Trademarks of the Boxer personality include an almost cat-like use of their paws, a love of playing tug-of-war, greeting those they love with tons of wiggles and what we Boxer people call "Kidney Beans". A Boxer kidney bean is really quite an event. They present both their snoot and their hindquarters to you at the same time, while their tail is wagging at a hundred miles an hour and they bend to the right and then to the left, just to show you with their entire body how happy they are to see you!

Boxer lovers are also quite familiar with the "Boxer Burn". The Boxer burn occurs when, for no apparent reason, your Boxer dog begins running in circles or laps, up and over and through and around any obstacles that may be present. They run just to run. Boxers have an extremely high energy level and will find a way to burn that energy off with you or without you. When considering a Boxer you must take into account this energy level. Will you have time to walk your Boxer on a regular basis? Do you have a fenced in garden for the Boxer to play in? If you live in an apartment you will need to be sure you can get your Boxer out for frequent walks, or again, you will find that your Boxer will get into mischief.

Boxer puppies may well be the cutest puppies on earth, but please remember that they are going to grow into a large dog, and that of all the breeds, Boxers maintain their youthful exuberance well into adulthood. Perhaps it would be wiser of me to tell you that Boxer puppies grow into large PUPPIES!

The appearance of the Boxer varies. In the U.S. tails are still docked as a usual and customary procedure, however, the cropping of ears is being done less and less frequently. In Europe they neither dock the tails nor crop the ears.

The Boxers coat can be brindle, fawn, reverse brindle, flashy fawn (a lot of white), or white. White Boxers are prohibited from competing in shows by the AKC and have a deafness rate of approximately 20%. Breeding of white Boxers is discouraged due to the issue of deafness. Many Boxers have a black mask which gives them a very expressive face.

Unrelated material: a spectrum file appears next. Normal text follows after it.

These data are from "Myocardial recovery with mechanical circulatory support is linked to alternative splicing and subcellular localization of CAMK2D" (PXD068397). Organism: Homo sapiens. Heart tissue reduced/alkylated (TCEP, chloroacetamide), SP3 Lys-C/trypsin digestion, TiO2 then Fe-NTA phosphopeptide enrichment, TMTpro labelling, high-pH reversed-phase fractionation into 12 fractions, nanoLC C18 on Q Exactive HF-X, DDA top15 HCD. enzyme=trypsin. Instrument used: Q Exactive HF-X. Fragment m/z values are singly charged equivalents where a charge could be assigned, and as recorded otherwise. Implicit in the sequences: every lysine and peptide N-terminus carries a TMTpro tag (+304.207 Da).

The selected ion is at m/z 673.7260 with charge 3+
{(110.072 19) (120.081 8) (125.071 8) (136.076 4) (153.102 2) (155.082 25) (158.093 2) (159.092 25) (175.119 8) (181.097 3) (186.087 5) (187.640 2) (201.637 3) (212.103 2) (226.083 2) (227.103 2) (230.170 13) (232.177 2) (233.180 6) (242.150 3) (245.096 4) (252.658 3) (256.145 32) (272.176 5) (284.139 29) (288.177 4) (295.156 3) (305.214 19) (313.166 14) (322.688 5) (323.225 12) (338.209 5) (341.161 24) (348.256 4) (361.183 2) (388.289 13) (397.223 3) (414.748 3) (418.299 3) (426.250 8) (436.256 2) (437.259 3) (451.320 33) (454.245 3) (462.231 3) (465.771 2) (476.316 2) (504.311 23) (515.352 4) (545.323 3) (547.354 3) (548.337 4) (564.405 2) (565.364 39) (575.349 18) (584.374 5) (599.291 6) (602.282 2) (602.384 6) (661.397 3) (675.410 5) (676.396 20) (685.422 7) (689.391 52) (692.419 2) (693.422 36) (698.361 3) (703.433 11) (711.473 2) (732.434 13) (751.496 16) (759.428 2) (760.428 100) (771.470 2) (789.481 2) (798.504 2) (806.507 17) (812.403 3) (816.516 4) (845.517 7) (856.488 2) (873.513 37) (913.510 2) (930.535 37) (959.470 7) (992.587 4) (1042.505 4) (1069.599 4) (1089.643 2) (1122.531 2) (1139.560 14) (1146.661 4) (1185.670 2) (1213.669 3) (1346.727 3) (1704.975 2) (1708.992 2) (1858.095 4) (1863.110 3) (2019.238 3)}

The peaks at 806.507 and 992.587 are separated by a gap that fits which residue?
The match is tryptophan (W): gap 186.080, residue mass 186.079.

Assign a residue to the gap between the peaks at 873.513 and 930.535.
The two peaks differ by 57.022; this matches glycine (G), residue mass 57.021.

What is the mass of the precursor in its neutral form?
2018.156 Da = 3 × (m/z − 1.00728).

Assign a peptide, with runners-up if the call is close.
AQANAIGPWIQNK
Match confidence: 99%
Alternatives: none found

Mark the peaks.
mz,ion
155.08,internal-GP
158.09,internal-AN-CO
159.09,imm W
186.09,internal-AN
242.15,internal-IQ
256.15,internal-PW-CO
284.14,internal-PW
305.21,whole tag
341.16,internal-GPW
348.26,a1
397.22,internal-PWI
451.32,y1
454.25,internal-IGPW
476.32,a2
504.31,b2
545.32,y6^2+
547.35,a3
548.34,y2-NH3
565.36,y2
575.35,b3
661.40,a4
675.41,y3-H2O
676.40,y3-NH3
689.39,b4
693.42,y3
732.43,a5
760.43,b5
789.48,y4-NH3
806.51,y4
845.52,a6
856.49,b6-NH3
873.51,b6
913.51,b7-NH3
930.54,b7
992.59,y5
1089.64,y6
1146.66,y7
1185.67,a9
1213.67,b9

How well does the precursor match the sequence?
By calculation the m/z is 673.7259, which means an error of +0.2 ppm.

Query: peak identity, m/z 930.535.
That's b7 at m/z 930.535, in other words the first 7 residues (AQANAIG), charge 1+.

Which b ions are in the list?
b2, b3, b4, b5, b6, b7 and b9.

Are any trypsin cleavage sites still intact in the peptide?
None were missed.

Boxers, as a breed, have a very high rate of cancer. Over 20% of non-neutered or non-spayed Boxers contract cancer. Spaying your female Boxer prior to her first heat will reduce her risk of cancer to .02%, allowing the first heat to occur prior to spaying reduces the risk to 2%. Neutering your male Boxer at around the age of six months will reduce his cancer risk to approximately 2% as well, so it is highly recommended that you spay or neuter your Boxer not only to prevent overpopulation, but for the health of your beloved pet.

Boxers are easy to groom, they do keep themselves very clean and with their short coats they only need minimal brushing and bathing.

So, if you like an energetic and playful dog, one who wants to spend all of their time interacting with you, snuggling with you and aiming to please you, the Boxer dog may be the right choice for you. As long as you have a sufficient amount of time to spend with your Boxer, your Boxer will be happy. Boxers are one of the most social breeds of dogs I have ever encountered.

Keeping a Boxer well exercised and partaking in basic obedience training will provide you with a loving, loyal and fun companion, one that you and your entire family can appreciate.

This work is licensed under a Creative Commons Attribution-No Derivative Works 3.0 United States License.



    0 of 8192 characters used
    Post Comment

    No comments yet.